Developments in Durban

Well, the election results were just announced in the PSI Congress.  Rosa Pavanelli, the challenger for the position of General Secretary, won an overwhelming victory over the incumbent, Peter Waldorff.  In one of oddest concession speeches i have ever heard, Waldoff essentially dumped on his opponents on the Executive Board and also praised the region–by name (the Nordics)–that had supported his candidacy.  It was the most inappropriate concession speech i could have believed to have been offered, and potentially one of the most divisive.

So, the immediate drama is over but what still feels odd is that the manner in which the Congress is unfolding does not address the extent of the crisis that public sector workers and their unions face.  Let me clarify this point. It is not what we are discussing.  The resolutions all speak to the nature of the attack on the public sector.  But there is actually very little debate.  We need to be discussing much more  what needs to be done and how PSI (and its affiliates!) will retool to address this crisis.  This applies just as much to my own union as anyone else.  There are serious challenges that public sector workers and their unions face and the manner in which most of our unions have organized themselves and thought about fighting back does not correspond to the times in which we exist.  An example of this was something that i experienced about a year ago in discussing the need, in the USA, to build alliances among public sector unions to resist the right-wing attacks.  There were those who argued that our union, of federal sector workers, needed to look out for its own interests.  I was stunned, to be honest.  The interests of federal sector workers are not so unique as to protect us when state, county and municipal workers are under assault!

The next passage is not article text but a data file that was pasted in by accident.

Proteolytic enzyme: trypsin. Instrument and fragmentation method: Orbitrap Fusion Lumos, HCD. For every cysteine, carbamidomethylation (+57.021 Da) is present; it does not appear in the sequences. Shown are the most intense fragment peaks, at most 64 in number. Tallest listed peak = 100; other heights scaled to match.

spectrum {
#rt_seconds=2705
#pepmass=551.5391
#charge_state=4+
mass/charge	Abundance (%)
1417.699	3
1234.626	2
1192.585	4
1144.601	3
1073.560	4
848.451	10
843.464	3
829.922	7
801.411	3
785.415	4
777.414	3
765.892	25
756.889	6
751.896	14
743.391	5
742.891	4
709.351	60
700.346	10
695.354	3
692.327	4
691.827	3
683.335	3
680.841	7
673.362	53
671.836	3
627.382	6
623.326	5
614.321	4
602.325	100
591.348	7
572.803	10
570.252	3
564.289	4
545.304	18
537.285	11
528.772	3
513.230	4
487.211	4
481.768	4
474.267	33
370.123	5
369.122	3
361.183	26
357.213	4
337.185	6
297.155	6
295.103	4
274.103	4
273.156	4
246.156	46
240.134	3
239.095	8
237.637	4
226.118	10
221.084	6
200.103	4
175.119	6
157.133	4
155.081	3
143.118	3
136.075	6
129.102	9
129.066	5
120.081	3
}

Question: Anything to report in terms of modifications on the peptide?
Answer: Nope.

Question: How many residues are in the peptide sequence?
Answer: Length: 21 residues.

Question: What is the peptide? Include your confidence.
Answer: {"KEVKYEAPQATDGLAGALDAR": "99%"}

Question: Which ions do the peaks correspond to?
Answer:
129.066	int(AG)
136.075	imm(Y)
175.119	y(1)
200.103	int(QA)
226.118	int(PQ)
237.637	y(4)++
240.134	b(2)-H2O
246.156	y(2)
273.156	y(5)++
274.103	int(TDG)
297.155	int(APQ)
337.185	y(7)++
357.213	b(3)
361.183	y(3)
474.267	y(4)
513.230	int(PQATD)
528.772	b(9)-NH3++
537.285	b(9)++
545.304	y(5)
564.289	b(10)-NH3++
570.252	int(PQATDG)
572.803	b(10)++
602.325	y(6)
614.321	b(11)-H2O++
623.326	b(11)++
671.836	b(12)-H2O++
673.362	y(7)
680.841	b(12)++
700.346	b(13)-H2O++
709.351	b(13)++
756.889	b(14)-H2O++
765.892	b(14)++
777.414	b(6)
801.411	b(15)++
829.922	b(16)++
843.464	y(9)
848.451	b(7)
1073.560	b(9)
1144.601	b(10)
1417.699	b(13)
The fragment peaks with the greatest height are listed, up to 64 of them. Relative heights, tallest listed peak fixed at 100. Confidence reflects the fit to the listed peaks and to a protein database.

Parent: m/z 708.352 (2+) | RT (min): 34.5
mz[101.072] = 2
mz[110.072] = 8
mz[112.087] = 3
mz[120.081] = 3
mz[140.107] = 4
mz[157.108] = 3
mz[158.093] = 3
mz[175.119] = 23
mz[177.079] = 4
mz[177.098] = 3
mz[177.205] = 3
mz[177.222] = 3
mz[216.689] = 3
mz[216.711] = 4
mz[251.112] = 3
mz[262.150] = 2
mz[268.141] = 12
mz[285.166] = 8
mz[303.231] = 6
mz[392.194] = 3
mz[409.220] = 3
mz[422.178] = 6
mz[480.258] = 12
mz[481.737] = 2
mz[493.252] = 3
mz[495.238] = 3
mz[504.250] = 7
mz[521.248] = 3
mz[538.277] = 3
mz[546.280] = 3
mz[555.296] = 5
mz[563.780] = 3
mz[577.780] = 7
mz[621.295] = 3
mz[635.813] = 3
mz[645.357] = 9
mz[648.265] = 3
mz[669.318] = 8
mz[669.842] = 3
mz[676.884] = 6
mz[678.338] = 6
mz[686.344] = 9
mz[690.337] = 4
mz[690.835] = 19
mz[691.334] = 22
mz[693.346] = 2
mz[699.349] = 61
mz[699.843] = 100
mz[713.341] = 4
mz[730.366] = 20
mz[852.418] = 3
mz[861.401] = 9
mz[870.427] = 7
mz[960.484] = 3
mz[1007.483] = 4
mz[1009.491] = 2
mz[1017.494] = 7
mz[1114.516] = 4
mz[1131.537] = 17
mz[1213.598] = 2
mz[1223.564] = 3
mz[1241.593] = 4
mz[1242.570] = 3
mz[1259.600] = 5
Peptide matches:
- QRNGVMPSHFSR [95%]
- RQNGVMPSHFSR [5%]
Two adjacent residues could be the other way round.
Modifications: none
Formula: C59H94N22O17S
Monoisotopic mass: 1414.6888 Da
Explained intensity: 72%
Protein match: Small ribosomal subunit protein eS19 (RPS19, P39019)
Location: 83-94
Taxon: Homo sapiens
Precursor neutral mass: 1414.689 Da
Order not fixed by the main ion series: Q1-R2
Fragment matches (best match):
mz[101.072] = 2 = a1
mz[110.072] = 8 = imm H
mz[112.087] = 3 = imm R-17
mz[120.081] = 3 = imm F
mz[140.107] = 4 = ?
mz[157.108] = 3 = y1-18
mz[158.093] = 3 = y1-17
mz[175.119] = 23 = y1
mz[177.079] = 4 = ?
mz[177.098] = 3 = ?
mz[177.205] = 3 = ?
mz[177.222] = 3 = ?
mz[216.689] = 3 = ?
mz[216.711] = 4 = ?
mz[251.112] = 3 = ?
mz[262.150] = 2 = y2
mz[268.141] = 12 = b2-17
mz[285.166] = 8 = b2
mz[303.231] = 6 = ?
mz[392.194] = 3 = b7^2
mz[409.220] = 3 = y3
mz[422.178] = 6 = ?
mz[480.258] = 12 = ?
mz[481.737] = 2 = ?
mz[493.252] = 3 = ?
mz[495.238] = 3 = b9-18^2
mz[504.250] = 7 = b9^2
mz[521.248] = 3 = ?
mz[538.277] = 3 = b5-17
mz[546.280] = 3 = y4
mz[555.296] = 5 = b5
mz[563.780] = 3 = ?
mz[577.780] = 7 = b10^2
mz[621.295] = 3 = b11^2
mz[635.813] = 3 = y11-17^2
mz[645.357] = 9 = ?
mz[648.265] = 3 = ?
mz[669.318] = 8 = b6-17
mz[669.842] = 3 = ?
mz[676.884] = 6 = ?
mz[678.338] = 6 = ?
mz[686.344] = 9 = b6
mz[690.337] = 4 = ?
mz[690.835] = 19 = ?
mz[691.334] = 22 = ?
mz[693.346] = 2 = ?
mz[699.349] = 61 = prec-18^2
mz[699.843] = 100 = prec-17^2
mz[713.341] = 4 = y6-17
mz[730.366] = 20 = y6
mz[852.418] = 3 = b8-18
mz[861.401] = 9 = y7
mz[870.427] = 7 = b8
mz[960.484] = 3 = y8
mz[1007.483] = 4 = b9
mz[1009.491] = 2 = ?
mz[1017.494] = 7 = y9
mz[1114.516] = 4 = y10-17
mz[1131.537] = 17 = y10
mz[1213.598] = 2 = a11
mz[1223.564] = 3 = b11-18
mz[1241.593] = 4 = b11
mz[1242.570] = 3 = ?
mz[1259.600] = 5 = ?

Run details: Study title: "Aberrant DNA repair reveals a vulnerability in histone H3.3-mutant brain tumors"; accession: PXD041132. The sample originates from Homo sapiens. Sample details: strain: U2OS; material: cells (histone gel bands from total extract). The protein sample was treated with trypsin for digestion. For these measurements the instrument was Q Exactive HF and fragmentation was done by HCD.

This same problem is global, i.e., that public sector unions are often at war with one another or trying to cut this or that deal to protect THEIR members while the members of an alleged rival union are being hammered.  Such idiocy simply cannot continue.

So, today, with a new General Secretary at the helm, it will be interesting to see how we move.  She will need a lot of help, not because of any deficiencies on her part, but rather because the nature of the challenges that we face are very mighty.

3 thoughts on “Developments in Durban

  1. I find your comments interesting Bill. It just goes to show that no matter where you go, problems and issues are so very similar. Hopefully, the message will resonate that there is so much that we can accomplish if we could recognize these common problems and seek to find solutions.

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